May the Odds be Ever in Your Favor.

It’s been awhile since I’ve written about security, but last week I came across a really great (but frightening) example of how security is affected with virtual environments. An organization who was running a virtual environment suddenly lost access to their entire infrastructure. It wasn’t a result of a badly configured virtual environment, it was arguably one of the first examples that I have come across of an attack against a virtual environment. I don’t know if it was intentional, but it’s a very interesting story of just how the threat landscape is adapting.

Essentially what happened was that the Windows server their virtual environment was running on had suffered a malware infection. The worst thing was that it was a known exploit, but hadn’t been patched. What the exploit did was cause the server to hit the network stack with enough traffic to cause a DDoS attack against the management console. This brought not just everything down, but rendered the environment unavailable.

Can you imagine if this type of vulnerability happens in production environment, such as in a financial or e-commerce organization? Aside from the financial ramifications of not being available to customers, but if you couldn’t recover any of your data? This type of attack could theoretically cause irreparable damage to a company.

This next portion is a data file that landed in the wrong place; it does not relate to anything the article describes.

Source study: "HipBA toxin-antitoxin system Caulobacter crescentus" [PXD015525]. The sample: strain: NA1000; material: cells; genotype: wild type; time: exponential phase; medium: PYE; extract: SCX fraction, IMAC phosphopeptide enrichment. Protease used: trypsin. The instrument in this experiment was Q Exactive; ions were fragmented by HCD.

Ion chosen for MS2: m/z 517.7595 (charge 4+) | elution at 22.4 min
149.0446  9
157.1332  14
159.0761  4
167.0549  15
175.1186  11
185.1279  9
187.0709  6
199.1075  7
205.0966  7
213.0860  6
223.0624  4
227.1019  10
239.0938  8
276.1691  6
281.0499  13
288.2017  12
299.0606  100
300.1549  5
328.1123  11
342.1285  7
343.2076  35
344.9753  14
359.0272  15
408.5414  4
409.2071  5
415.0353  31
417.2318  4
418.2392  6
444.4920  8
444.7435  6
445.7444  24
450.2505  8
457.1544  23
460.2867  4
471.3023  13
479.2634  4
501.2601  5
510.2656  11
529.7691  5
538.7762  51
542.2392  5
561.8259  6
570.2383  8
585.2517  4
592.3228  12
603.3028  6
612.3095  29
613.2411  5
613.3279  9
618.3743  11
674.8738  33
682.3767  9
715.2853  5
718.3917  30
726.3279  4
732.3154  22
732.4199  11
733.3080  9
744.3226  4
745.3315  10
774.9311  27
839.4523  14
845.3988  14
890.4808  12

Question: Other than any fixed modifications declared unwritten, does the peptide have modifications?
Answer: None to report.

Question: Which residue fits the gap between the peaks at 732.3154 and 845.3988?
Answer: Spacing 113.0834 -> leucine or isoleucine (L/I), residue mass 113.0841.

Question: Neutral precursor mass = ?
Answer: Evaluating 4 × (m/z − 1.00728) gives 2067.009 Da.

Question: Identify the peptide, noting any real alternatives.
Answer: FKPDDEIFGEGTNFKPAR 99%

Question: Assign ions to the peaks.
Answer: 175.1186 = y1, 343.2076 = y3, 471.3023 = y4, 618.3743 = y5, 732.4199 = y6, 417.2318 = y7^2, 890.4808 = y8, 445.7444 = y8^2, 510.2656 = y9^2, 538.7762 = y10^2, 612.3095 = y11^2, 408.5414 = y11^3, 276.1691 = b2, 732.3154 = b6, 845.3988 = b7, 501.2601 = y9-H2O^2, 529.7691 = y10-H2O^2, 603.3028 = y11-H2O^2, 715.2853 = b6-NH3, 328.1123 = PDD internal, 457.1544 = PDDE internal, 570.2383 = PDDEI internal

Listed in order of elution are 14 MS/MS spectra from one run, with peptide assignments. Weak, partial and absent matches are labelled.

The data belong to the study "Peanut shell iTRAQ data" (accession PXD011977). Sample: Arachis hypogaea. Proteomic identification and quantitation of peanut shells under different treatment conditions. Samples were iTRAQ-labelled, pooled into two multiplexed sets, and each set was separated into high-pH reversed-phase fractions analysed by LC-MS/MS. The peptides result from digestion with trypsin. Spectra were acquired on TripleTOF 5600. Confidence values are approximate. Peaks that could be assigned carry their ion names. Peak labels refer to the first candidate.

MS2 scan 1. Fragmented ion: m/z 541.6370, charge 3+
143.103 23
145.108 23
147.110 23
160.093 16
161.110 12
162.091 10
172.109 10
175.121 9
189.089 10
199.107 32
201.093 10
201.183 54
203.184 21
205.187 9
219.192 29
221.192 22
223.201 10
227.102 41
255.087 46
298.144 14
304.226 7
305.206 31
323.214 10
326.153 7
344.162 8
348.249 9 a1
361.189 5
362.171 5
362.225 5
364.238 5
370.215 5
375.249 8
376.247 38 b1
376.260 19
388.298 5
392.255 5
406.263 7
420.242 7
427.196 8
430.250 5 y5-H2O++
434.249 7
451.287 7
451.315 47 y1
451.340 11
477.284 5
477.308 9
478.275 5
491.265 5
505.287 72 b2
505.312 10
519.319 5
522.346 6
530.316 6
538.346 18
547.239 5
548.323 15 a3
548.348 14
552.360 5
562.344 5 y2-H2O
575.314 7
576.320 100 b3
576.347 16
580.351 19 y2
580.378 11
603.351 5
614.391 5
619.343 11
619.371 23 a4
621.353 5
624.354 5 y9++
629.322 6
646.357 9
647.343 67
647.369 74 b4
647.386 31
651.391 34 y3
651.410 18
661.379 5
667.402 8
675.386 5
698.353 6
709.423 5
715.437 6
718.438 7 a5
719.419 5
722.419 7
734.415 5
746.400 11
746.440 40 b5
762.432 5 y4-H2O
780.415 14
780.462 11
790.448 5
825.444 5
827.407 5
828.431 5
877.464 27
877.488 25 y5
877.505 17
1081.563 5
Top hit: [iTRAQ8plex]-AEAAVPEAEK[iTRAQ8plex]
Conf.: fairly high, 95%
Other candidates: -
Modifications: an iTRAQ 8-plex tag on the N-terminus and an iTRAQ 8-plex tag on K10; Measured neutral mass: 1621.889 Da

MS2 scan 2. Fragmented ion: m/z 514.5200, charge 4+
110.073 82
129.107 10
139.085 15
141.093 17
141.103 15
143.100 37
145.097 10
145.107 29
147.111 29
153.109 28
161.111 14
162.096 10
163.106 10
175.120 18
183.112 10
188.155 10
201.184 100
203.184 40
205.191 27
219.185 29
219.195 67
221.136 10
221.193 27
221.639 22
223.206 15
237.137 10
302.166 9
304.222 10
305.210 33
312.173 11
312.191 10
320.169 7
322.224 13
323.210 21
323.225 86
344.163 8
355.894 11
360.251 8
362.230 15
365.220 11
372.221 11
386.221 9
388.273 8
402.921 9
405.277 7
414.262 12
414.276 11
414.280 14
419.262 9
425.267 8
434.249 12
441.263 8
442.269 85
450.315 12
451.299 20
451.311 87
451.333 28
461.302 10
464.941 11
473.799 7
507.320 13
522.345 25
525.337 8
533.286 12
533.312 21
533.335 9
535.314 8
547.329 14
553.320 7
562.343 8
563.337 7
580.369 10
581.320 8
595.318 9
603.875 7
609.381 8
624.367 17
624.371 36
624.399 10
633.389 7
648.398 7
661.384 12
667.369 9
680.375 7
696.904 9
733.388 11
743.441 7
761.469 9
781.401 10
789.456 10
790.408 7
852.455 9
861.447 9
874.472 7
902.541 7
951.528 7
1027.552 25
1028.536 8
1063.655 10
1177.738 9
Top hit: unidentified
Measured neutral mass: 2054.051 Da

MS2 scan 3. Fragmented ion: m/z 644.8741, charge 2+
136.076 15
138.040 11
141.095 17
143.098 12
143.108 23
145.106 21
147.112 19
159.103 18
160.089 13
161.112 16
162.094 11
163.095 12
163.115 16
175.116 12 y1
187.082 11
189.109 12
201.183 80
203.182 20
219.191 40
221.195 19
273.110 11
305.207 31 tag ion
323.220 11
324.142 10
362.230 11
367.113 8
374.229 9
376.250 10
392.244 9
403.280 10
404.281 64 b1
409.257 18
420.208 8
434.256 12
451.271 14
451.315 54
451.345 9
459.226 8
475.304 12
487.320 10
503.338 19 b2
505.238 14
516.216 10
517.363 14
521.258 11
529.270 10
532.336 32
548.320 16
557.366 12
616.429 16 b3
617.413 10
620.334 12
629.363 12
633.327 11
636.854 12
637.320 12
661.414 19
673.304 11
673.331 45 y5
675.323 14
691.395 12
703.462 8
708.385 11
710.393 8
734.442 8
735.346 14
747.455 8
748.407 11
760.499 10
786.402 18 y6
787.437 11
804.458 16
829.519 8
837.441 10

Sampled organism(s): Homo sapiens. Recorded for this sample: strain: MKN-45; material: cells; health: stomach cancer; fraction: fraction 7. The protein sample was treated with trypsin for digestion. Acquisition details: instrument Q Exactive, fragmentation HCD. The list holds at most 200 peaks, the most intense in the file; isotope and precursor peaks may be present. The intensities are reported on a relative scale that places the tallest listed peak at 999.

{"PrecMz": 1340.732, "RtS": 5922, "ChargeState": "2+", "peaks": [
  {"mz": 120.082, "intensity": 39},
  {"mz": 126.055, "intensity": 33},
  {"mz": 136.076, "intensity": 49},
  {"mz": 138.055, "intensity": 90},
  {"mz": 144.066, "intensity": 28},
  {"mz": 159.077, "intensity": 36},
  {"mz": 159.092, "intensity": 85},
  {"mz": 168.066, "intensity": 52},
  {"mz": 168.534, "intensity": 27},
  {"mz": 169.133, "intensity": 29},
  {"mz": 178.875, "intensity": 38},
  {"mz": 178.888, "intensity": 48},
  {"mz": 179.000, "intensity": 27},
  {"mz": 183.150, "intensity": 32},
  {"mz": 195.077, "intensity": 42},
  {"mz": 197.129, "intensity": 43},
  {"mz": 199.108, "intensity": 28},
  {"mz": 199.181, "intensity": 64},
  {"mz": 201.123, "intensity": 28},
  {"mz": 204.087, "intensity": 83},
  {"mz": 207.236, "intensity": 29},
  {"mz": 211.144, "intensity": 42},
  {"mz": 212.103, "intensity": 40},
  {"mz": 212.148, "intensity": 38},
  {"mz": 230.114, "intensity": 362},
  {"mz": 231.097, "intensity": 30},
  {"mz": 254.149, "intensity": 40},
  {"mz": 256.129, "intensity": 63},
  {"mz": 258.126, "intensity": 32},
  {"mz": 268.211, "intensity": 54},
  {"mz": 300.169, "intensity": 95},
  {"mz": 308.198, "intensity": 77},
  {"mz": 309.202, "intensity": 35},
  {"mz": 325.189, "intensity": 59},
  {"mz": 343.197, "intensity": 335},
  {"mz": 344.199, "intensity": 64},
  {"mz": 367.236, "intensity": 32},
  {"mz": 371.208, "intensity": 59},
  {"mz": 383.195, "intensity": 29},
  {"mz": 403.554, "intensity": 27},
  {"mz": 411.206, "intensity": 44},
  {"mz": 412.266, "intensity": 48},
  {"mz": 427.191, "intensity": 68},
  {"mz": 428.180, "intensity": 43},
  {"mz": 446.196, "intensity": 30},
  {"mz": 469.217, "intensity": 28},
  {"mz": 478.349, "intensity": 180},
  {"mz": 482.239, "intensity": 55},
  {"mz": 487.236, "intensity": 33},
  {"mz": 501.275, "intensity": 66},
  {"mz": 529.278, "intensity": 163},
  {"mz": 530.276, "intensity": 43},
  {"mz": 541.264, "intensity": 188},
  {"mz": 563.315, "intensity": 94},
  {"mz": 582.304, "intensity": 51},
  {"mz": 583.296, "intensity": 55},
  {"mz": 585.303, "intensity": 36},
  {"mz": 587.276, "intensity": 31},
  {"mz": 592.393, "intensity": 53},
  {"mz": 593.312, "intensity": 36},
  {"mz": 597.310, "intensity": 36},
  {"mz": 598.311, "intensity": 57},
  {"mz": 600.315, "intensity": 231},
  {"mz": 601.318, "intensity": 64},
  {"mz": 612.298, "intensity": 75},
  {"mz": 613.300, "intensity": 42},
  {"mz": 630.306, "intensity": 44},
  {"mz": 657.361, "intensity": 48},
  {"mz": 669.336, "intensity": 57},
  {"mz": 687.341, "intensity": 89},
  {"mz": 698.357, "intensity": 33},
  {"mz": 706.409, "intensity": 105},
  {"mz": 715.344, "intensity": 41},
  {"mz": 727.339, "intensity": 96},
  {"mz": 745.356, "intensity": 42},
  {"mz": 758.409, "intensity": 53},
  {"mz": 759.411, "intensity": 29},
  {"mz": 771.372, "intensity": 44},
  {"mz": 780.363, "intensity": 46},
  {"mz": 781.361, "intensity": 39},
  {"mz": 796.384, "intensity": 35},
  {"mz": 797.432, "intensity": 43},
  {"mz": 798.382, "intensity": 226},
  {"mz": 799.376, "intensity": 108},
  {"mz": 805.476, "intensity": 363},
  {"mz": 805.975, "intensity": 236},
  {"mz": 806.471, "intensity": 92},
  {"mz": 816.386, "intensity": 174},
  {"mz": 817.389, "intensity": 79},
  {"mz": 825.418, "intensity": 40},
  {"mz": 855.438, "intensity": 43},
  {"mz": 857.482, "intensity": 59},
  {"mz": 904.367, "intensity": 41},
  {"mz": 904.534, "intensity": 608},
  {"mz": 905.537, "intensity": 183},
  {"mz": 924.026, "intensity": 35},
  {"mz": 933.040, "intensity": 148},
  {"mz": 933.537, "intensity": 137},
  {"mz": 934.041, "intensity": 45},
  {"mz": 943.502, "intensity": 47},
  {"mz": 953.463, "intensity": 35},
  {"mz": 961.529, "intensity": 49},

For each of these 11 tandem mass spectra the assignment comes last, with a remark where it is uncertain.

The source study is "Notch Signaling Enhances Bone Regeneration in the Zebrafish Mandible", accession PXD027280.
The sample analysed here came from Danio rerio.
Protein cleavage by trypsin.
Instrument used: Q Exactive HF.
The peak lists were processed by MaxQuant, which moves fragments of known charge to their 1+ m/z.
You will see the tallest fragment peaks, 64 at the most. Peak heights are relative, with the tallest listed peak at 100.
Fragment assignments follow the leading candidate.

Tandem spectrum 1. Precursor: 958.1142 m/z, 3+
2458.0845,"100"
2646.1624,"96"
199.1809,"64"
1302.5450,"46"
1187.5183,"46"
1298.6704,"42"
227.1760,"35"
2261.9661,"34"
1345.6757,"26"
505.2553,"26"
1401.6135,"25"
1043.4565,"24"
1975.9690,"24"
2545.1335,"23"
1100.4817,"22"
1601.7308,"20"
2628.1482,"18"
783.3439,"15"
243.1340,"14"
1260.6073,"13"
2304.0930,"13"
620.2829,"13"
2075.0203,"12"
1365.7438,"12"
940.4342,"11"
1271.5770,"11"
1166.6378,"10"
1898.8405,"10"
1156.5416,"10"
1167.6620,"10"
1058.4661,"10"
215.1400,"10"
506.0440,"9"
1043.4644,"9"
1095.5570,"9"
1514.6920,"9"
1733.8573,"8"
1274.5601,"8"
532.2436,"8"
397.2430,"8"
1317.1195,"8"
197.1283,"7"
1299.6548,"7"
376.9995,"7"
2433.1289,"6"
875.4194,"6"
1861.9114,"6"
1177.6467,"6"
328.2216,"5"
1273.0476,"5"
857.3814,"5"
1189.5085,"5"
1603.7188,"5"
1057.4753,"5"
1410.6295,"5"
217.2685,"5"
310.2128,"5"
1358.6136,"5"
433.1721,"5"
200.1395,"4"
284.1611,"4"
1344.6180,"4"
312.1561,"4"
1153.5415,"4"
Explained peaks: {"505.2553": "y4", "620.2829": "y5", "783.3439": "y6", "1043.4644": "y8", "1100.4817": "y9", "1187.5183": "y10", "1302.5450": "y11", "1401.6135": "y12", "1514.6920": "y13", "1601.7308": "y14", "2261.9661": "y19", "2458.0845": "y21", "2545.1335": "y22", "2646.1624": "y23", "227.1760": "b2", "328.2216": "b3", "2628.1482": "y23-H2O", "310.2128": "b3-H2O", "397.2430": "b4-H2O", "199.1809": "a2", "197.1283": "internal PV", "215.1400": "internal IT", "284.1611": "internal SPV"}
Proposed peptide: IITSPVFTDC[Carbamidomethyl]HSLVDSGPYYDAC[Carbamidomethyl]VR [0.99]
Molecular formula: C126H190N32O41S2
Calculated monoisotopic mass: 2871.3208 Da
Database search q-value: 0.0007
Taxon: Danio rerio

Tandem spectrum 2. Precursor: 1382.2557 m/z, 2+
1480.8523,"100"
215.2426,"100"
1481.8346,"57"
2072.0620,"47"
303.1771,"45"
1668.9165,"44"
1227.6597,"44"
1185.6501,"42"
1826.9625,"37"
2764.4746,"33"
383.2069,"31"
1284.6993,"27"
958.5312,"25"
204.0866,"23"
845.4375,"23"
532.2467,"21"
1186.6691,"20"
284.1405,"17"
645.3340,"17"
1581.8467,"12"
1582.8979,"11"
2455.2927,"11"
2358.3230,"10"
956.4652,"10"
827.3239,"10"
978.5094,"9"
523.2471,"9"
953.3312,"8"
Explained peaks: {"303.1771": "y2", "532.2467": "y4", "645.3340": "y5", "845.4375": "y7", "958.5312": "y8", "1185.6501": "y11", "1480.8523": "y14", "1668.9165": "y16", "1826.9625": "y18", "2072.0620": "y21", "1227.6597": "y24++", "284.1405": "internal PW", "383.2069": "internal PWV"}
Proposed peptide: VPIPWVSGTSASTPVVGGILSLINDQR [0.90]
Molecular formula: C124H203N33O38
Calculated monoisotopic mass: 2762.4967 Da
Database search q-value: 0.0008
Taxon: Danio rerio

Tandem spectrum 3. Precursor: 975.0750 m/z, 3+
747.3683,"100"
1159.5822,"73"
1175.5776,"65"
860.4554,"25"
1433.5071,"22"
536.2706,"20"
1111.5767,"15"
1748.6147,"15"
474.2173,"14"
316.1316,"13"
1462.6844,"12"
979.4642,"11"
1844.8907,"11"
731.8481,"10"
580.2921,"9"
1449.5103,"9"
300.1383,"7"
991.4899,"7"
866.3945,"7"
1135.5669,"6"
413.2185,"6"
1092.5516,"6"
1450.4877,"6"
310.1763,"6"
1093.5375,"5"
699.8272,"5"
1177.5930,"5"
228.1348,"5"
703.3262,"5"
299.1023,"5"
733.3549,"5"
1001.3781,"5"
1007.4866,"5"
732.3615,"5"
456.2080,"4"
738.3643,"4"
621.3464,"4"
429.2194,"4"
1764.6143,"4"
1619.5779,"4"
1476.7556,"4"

I know the whole concept of securing virtual environments is a new thing. I work with several research groups within the Cloud Security Alliance so I am aware of just how little information there is out there as it relates to best practices. But when a real-world example of how these types of attacks are starting to affect virtual environments, it makes it clear just how important these conversations are.

Now I am not sure what happened to the organization who was the unfortunate victim of the attack. I hope that the fact that they figured out it was a network issue means that once the vulnerability is patched the VMs can be restarted. But I doubt that this is a rare and isolated example, which means that it is officially time for security and infrastructure folks to step up their game.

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